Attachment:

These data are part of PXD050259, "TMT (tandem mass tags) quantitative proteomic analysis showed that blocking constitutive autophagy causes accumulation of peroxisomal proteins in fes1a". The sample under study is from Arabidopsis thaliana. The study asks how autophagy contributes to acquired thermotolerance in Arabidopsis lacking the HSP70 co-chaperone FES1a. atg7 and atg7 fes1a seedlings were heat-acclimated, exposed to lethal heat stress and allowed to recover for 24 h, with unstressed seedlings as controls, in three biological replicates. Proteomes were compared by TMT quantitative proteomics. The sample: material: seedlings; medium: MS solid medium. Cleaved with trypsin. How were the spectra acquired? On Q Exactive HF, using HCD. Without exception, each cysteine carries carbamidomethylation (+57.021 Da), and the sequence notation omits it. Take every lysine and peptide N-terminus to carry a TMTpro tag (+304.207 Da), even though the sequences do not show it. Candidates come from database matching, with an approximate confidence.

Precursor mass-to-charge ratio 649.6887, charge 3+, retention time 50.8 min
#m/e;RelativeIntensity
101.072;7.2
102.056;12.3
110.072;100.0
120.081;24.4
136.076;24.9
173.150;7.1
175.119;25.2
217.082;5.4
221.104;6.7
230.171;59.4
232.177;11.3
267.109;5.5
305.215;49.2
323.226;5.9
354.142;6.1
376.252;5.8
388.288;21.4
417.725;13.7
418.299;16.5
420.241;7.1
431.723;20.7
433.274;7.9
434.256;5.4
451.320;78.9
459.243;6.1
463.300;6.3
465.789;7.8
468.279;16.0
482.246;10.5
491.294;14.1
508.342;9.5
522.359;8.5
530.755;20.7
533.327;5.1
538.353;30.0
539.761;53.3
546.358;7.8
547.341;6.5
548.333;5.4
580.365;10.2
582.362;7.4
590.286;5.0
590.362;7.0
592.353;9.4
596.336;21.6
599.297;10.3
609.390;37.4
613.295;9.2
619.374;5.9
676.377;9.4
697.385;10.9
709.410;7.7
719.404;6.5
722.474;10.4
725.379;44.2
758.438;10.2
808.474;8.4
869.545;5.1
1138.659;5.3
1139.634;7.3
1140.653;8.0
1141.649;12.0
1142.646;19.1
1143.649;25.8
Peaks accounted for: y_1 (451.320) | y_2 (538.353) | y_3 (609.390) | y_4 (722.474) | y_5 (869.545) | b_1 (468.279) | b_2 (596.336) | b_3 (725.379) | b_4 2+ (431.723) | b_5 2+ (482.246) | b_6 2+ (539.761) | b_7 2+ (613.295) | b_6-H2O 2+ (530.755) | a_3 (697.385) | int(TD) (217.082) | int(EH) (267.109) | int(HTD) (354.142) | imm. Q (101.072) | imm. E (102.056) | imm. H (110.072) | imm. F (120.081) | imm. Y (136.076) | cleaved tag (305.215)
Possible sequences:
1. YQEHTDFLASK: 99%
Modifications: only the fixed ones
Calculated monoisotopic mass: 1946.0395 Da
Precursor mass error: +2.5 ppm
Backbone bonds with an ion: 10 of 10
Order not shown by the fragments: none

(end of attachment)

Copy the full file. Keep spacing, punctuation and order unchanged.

These data are part of PXD050259, "TMT (tandem mass tags) quantitative proteomic analysis showed that blocking constitutive autophagy causes accumulation of peroxisomal proteins in fes1a". The sample under study is from Arabidopsis thaliana. The study asks how autophagy contributes to acquired thermotolerance in Arabidopsis lacking the HSP70 co-chaperone FES1a. atg7 and atg7 fes1a seedlings were heat-acclimated, exposed to lethal heat stress and allowed to recover for 24 h, with unstressed seedlings as controls, in three biological replicates. Proteomes were compared by TMT quantitative proteomics. The sample: material: seedlings; medium: MS solid medium. Cleaved with trypsin. How were the spectra acquired? On Q Exactive HF, using HCD. Without exception, each cysteine carries carbamidomethylation (+57.021 Da), and the sequence notation omits it. Take every lysine and peptide N-terminus to carry a TMTpro tag (+304.207 Da), even though the sequences do not show it. Candidates come from database matching, with an approximate confidence.

Precursor mass-to-charge ratio 649.6887, charge 3+, retention time 50.8 min
#m/e;RelativeIntensity
101.072;7.2
102.056;12.3
110.072;100.0
120.081;24.4
136.076;24.9
173.150;7.1
175.119;25.2
217.082;5.4
221.104;6.7
230.171;59.4
232.177;11.3
267.109;5.5
305.215;49.2
323.226;5.9
354.142;6.1
376.252;5.8
388.288;21.4
417.725;13.7
418.299;16.5
420.241;7.1
431.723;20.7
433.274;7.9
434.256;5.4
451.320;78.9
459.243;6.1
463.300;6.3
465.789;7.8
468.279;16.0
482.246;10.5
491.294;14.1
508.342;9.5
522.359;8.5
530.755;20.7
533.327;5.1
538.353;30.0
539.761;53.3
546.358;7.8
547.341;6.5
548.333;5.4
580.365;10.2
582.362;7.4
590.286;5.0
590.362;7.0
592.353;9.4
596.336;21.6
599.297;10.3
609.390;37.4
613.295;9.2
619.374;5.9
676.377;9.4
697.385;10.9
709.410;7.7
719.404;6.5
722.474;10.4
725.379;44.2
758.438;10.2
808.474;8.4
869.545;5.1
1138.659;5.3
1139.634;7.3
1140.653;8.0
1141.649;12.0
1142.646;19.1
1143.649;25.8
Peaks accounted for: y_1 (451.320) | y_2 (538.353) | y_3 (609.390) | y_4 (722.474) | y_5 (869.545) | b_1 (468.279) | b_2 (596.336) | b_3 (725.379) | b_4 2+ (431.723) | b_5 2+ (482.246) | b_6 2+ (539.761) | b_7 2+ (613.295) | b_6-H2O 2+ (530.755) | a_3 (697.385) | int(TD) (217.082) | int(EH) (267.109) | int(HTD) (354.142) | imm. Q (101.072) | imm. E (102.056) | imm. H (110.072) | imm. F (120.081) | imm. Y (136.076) | cleaved tag (305.215)
Possible sequences:
1. YQEHTDFLASK: 99%
Modifications: only the fixed ones
Calculated monoisotopic mass: 1946.0395 Da
Precursor mass error: +2.5 ppm
Backbone bonds with an ion: 10 of 10
Order not shown by the fragments: none